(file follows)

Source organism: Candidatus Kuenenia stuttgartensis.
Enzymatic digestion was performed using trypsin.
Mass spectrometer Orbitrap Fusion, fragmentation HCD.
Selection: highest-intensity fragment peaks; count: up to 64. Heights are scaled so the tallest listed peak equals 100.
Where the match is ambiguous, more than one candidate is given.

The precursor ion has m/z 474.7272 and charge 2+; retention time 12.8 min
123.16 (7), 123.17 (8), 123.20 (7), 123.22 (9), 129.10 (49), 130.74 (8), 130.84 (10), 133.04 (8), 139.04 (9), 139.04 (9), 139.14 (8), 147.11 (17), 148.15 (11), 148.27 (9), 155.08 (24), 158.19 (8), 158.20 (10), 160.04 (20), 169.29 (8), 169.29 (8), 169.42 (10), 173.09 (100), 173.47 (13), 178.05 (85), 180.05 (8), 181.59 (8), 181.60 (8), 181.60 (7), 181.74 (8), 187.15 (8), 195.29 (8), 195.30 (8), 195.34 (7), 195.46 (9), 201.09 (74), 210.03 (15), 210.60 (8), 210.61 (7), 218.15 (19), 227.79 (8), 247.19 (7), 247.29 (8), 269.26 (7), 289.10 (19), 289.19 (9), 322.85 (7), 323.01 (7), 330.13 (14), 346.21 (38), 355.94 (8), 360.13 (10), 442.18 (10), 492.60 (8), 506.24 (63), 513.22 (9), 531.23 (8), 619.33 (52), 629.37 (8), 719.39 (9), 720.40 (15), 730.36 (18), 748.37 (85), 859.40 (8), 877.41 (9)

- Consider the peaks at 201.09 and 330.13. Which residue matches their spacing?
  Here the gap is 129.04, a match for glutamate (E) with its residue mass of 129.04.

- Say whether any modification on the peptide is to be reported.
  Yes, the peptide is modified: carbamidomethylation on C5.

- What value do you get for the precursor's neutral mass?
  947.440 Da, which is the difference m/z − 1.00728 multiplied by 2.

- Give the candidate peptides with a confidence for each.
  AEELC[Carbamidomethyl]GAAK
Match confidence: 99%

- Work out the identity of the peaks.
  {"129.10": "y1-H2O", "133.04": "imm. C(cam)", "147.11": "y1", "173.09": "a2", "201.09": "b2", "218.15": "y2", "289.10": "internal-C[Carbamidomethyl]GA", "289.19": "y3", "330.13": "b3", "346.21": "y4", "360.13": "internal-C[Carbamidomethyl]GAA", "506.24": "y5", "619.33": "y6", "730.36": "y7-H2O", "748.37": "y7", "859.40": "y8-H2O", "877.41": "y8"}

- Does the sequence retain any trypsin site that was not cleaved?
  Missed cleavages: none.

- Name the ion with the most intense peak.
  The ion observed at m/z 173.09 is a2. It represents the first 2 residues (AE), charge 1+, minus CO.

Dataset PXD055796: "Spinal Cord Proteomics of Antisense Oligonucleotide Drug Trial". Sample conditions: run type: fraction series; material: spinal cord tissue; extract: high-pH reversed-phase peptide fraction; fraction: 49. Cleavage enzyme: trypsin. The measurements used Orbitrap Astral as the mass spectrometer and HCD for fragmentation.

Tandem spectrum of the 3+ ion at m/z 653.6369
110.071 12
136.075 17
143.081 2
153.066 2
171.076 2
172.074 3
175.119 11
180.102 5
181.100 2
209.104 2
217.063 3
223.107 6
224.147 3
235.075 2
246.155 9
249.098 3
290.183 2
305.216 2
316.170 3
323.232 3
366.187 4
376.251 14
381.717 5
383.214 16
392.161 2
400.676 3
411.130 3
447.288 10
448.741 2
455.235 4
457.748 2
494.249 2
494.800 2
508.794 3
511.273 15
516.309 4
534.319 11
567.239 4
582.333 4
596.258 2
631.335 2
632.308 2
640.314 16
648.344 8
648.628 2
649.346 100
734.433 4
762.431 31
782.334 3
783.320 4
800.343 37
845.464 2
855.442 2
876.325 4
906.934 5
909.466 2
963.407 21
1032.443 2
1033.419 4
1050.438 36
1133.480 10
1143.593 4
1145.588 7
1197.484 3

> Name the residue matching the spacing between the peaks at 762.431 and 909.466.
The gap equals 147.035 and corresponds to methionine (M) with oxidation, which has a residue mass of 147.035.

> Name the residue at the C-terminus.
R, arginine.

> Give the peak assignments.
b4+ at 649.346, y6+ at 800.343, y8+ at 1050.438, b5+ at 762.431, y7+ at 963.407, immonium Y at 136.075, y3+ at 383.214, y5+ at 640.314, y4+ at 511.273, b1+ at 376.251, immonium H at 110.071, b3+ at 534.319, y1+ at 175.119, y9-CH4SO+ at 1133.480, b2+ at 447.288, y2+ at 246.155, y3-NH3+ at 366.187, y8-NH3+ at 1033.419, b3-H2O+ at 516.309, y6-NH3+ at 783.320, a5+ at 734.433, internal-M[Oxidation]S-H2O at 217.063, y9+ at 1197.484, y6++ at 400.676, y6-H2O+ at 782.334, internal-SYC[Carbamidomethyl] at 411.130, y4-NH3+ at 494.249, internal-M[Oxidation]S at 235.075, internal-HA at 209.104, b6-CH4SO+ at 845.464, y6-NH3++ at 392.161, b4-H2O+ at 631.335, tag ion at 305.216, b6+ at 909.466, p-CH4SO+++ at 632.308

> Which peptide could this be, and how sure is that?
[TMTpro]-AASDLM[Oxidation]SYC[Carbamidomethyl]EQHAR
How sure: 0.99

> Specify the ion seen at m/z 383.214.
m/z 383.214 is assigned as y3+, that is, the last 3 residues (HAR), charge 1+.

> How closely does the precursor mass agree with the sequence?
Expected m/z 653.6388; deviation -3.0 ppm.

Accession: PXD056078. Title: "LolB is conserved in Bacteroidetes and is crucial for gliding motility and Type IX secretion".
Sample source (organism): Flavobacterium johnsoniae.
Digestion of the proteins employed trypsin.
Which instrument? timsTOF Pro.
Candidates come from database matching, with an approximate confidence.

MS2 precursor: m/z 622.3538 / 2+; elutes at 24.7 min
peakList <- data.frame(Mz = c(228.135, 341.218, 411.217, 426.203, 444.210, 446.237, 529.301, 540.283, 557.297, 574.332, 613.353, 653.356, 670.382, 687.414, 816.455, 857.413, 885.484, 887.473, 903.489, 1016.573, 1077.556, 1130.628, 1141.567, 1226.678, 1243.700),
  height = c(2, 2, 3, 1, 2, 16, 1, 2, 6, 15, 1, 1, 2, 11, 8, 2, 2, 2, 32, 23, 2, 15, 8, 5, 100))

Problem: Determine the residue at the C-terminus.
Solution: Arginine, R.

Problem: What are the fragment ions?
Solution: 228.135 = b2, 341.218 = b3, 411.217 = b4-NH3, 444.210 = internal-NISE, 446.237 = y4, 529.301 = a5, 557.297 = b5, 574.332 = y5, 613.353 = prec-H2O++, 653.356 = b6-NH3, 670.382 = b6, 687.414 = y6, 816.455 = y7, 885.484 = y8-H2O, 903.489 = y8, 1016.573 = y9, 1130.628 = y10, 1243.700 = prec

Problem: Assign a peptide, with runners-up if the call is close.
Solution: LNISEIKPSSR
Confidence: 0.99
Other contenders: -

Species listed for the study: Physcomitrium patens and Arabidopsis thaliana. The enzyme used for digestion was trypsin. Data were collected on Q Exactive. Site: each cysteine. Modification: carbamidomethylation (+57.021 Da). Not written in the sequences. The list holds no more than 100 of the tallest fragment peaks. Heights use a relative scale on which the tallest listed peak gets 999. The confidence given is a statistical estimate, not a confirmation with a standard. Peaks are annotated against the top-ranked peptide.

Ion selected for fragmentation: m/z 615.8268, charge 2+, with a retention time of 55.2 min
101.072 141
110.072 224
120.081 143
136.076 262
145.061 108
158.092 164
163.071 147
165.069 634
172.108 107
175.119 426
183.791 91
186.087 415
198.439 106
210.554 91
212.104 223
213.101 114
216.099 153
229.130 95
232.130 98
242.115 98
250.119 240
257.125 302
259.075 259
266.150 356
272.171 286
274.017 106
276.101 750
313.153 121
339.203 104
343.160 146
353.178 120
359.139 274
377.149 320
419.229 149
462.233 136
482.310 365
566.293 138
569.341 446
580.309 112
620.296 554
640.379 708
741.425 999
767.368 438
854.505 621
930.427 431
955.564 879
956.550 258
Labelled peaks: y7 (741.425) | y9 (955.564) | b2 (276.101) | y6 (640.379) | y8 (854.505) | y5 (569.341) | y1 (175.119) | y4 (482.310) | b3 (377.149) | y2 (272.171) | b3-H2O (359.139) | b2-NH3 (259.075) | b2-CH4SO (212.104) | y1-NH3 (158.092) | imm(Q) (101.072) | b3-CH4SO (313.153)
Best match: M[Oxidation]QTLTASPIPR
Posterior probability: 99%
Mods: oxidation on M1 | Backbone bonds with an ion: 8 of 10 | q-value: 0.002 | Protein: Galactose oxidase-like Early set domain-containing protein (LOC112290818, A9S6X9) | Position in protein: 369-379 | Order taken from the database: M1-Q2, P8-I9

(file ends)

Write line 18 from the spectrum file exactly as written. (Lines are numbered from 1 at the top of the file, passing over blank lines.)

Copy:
  {"129.10": "y1-H2O", "133.04": "imm. C(cam)", "147.11": "y1", "173.09": "a2", "201.09": "b2", "218.15": "y2", "289.10": "internal-C[Carbamidomethyl]GA", "289.19": "y3", "330.13": "b3", "346.21": "y4", "360.13": "internal-C[Carbamidomethyl]GAA", "506.24": "y5", "619.33": "y6", "730.36": "y7-H2O", "748.37": "y7", "859.40": "y8-H2O", "877.41": "y8"}